Mail time! I can tell the sap is beginning to run in the Alaska gardener’s veins. A reader wants to know how long her seeds will remain viable. Like most of us, she has lots of opened and unopened packages from previous years. You can determine how old your seeds are by looking at the date on the package indicating for which year the seeds were packed. This is required information on seed packet labels. Hopefully, you didn’t rip that part off and toss it away when you opened the packet.
Next, success will be influenced by all manner of factors having to do with how and where you stored them. As much as I want to suggest keeping seeds in an airtight container in the dark at 40 degrees with no fluctuations in temperature, if you are like me, you probably just folded back the package so the seeds wouldn’t spill out. Then you tossed it into a basket or old shoe box. Of course, the only good answer to this one has to be that there is really no way to know if seed is still good other than trying to germinate it. The only real risks are that you will miss the right time to have them start for the season and you will possibly have a hard time finding viable replacements if they do fail to grow as they have been sold out. The solution is to take a few seeds and try to start them early so you will know if they are going to get you through this season.
How about soil? Is there an expiration date on it and, separate question, can you use soil that has already been planted in? Finally, should it be sterilized? Soil does not have an expiration date so if you have bags of the stuff that you purchased in previous years, it is OK to use. It should be conditioned by re-wetting. I would suggest adding a handful of compost to kick-start the microbiology or even drenching with compost tea. No, soil should not be sterilized. It needs to have lots of microbes in it as these are what release and convert nutrients into the charged particles they need to be to feed a plant. The kinds of pathogens we are concerned about during germination result mostly from poor air circulation, not the condition of the soil. And, it is perfectly fine to reuse soil. Again, it helps to make sure that the soil has lots of life in it so a handful of compost or a drench with compost tea would make sense. Also, since it has been used before, it may need additional nutrients. Frankly this shouldn’t affect germination.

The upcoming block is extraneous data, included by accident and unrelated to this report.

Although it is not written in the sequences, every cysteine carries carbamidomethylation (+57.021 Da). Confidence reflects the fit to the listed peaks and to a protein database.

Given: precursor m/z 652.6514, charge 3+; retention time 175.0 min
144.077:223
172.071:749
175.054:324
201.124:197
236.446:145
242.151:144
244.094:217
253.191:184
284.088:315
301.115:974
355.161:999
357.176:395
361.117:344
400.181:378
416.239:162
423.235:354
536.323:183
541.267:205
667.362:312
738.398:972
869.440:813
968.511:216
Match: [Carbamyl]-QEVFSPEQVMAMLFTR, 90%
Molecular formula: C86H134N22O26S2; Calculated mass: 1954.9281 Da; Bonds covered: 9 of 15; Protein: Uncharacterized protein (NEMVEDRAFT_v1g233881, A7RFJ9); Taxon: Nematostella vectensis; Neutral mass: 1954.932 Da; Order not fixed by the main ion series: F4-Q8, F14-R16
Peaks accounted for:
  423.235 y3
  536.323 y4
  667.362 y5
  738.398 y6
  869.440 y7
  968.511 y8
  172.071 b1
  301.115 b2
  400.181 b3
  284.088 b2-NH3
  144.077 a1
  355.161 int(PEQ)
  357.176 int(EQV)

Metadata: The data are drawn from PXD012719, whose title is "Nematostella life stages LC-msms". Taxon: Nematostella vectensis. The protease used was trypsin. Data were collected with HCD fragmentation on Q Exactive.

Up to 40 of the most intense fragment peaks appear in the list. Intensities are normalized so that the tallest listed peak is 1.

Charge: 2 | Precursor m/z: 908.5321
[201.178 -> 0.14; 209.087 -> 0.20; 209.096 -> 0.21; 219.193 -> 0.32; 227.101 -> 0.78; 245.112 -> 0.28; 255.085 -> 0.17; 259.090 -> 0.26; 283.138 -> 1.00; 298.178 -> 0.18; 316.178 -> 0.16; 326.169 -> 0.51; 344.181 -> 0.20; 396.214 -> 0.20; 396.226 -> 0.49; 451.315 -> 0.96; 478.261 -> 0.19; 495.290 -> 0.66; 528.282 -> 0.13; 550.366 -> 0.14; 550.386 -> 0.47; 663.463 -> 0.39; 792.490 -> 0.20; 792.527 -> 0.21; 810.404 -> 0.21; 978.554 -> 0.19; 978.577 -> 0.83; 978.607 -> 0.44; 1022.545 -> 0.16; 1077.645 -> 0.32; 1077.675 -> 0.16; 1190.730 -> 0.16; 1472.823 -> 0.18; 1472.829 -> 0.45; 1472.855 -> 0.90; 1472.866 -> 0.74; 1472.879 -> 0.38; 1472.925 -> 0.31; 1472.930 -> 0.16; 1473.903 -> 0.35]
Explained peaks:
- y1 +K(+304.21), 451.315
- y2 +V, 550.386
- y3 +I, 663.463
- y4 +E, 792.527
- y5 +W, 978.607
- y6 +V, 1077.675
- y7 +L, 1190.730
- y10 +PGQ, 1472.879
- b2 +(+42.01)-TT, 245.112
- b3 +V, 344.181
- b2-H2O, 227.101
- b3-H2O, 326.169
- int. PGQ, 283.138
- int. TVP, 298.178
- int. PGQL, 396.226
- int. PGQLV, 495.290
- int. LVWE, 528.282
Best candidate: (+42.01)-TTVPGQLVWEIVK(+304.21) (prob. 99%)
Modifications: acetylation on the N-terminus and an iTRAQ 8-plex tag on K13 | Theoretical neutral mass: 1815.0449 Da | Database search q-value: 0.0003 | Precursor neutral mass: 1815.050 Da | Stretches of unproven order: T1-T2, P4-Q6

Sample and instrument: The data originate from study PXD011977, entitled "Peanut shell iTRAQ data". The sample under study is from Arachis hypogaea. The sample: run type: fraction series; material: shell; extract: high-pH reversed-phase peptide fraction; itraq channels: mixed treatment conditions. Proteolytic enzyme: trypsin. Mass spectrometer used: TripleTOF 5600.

Hey, what should you do about the chlorine in the water you use on your seedlings? Ah, not only does municipal water have chlorine in it, it also has chloramine. The chlorine will evaporate from water. I suggest you get a watering can and fill it and leave it for a couple of hours. The chloramine will not evaporate out. It has to be tied up chemically. Some growers use Tang for this purpose. However, the organics in your soil will accomplish the same thing. You can either put a handful of compost into your watering can or let the soil on the surface complex out the chloramine.
Finally: Is it too late to plant the spring flower bulbs I didn’t get into the ground or pots last fall? And, should I be saving the tulips and daffodils that I have in pots to reuse next year? It is too late to plant last fall’s bulbs. What were you thinking? Toss them onto the compost pile and turn them in when you can. And, unfortunately, you can’t reuse those forced bulbs, so give them the same treatment.
Jeff’s Alaska Garden Calendar
Flowers to start from seed: Rhodochiton (15 days to germinate), fibrous begonia (15 days to germinate, don’t cover seed), dahlias (seed). Herbs to start from seed: sage. Vegetables to start from seed: celery; leeks.
Willow Garden Club: Thursday, March 21, Willow Community Center, 6:45 p.m. meet-and-greet and 7 p.m. program.
Winter Plant ID: Alaska Botanical Garden with Dr. Marilyn Barker on Saturday, March 16, 1-3 p.m., www.alaskabg.org.
Seed-starting workshop: Tuesday, March 26 (and repeated Thursday, March 28) at the Alaska Botanical Garden. 6-7:30 p.m. Learn tips and tricks for growing strong and vigorous starts and receive three seed packets and one seed starting-flat with soil. $40 for members and $50 for non-members, www.alaskabg.org.
Annual Master Gardener Conference: Open to all gardeners. April 6, UAA’s Lucy Cuddy Hall. Featuring auction and market. Registration and fee with an early discount: www.alaskamastergardeners.org.